Investors are rolling out the excuses to sell risk assets as the new week begins, with chunky falls across global equities, a shift to the safety of government bonds, and safe-haven currencies outperforming.
After three consecutive weekly falls in the S&P500, the odds would currently favour a fourth negative week ahead, with the index down some 2½% as the new week begins. Unlike previous sessions, this selloff hasn’t been tech-led, with the Nasdaq index showing a more moderate fall. European equities are much weaker, with the Euro Stoxx 600 index closing down 3.2%.
The sell-off reflects broadly weaker risk sentiment, with a number of concerns cited, ranging from a deterioration in trends in COVID-19 case numbers with the associated threat of more lockdowns, a report on the banking sector that showed some major global banks’ lax response to anti-money laundering warning signs, and the upcoming US elections, with the death of Justice Ginsburg adding another layer of risk.
On COVID-19, Germany’s Health Minister called the recent increase in daily cases there and in other European nations as “worrying”. In the UK, there are fears that the country is heading for further economically-punishing restrictions, as new case numbers explode higher, with the current rate of new infections doubling every seven days.
In the US, the 7-day moving average of new COVID-19 case numbers reached close to 40k, higher than the 14-day average, a sign of recently rising numbers. A US health expert, former FDA commissioner Gottlieb told media that he thought there would be at least one more cycle with the virus, “…if you look at what’s happening around the country right now, there’s an unmistakable spike in new infections”.
Hitting some financial stocks, the International Consortium of Investigative Journalists detailed more than $2tn in transactions between 1999 and 2017 that were flagged by global banks’ internal compliance officers as possible money laundering or other criminal activity, but the global banks “kept profiting from powerful and dangerous players”. The report raised the spectre of another round of punitive fines for banks at the centre of the investigation, who continued their behaviour even after the US had imposed penalties on the banks for such lax controls.
And the death of the US Supreme Court’s Justice Ginsburg, adds another layer of risk to the upcoming US elections due to the contentious nature of any new appointment and the selection process. Media, such as the WSJ, suggest that the “campaign agenda will ramp up interest in the election among activists on both the left and the right, for whom the future of the Supreme Court and its role in shaping American culture is already of high importance.” President Trump has said that he wants a replacement for Ginsburg confirmed before the November election. Without a replacement, there is potential for a 4-4 deadlock should the Supreme Court be required to adjudicate a disputed Presidential election result.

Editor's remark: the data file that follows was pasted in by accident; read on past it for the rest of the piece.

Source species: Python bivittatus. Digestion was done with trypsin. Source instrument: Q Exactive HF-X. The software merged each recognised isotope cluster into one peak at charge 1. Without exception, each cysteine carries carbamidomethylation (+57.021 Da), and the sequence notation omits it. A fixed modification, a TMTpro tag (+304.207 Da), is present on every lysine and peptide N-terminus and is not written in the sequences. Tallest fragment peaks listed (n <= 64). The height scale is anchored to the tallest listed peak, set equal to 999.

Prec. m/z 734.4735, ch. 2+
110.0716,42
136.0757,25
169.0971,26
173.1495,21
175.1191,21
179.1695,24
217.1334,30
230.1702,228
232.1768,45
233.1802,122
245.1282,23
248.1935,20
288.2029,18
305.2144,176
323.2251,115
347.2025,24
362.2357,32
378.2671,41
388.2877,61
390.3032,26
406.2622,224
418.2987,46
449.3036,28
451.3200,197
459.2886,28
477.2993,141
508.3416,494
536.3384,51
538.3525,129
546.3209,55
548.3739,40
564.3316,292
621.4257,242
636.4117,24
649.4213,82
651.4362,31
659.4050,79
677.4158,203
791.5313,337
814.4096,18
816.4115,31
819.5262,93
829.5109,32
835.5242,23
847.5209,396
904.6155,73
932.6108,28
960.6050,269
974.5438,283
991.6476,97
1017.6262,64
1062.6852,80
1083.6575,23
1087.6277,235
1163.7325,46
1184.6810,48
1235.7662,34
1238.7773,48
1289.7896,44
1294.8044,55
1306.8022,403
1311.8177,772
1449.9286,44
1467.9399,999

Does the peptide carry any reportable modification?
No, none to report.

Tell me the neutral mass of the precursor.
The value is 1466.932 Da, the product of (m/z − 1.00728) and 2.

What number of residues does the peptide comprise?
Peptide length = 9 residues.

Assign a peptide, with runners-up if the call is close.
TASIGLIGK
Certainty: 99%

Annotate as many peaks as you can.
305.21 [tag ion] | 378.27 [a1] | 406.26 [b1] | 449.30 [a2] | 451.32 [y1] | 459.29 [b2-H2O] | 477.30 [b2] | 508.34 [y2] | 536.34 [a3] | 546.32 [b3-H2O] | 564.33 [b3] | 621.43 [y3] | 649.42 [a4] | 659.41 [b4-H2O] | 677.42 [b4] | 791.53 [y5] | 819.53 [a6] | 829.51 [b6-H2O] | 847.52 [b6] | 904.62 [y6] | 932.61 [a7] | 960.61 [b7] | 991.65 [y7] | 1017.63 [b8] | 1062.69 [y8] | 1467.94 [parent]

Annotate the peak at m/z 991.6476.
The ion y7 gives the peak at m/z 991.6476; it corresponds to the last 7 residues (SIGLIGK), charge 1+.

The switch out of equities sees global bond markets well bid, with key European 10-year government yields down 3-4bps and the US 10-year Treasury yield down 3bps to 0.66%.
Safe haven currencies have outperformed, with the USD, JPY and CHF heading the leaderboard. The USD has been the best of the lot, with the BBDXY index up 0.7% for the day. EUR and GBP are both down 0.7% and 0.9% respectively to 1.1750 and 1.2795. The NZD has been the worst performer, down 1.4% to 0.6660, retracting some of last week’s undeserving outperformance which we had put down to speculative flows, namely the closing of short NZD/AUD positions. The AUD is down just over 1% to 0.7210.
So the NZD is weaker on all the crosses, with NZD/AUD down to 0.9240 and NZD/JPY down more than 1.2% to be back below the 70 mark.
The domestic rates market was quiet yesterday, with yields some 1-2bps lower across the government and swap curves. Government rates with 3-5 years maturity are all now well embedded in negative territory, with the 5-year rate closing at minus 0.04%. The 10-year rate (2031) closed at a record low of 0.52%. The RBNZ will be pleased with the lower yield curve as it drafts up its next policy statement, due tomorrow.
In the day ahead a number of central bankers will be speaking. In terms of the highlights, this afternoon RBA Deputy Governor Debelle talks on the Australian economy and monetary policy, and will have the opportunity to lend weight to the view that the RBA is open to more monetary stimulus to meet its objectives. Fed Chair Powell will be grilled tonight in front of a House panel where he will be defending the Fed’s policy stance of low rates for an extended period and a bloated balance sheet.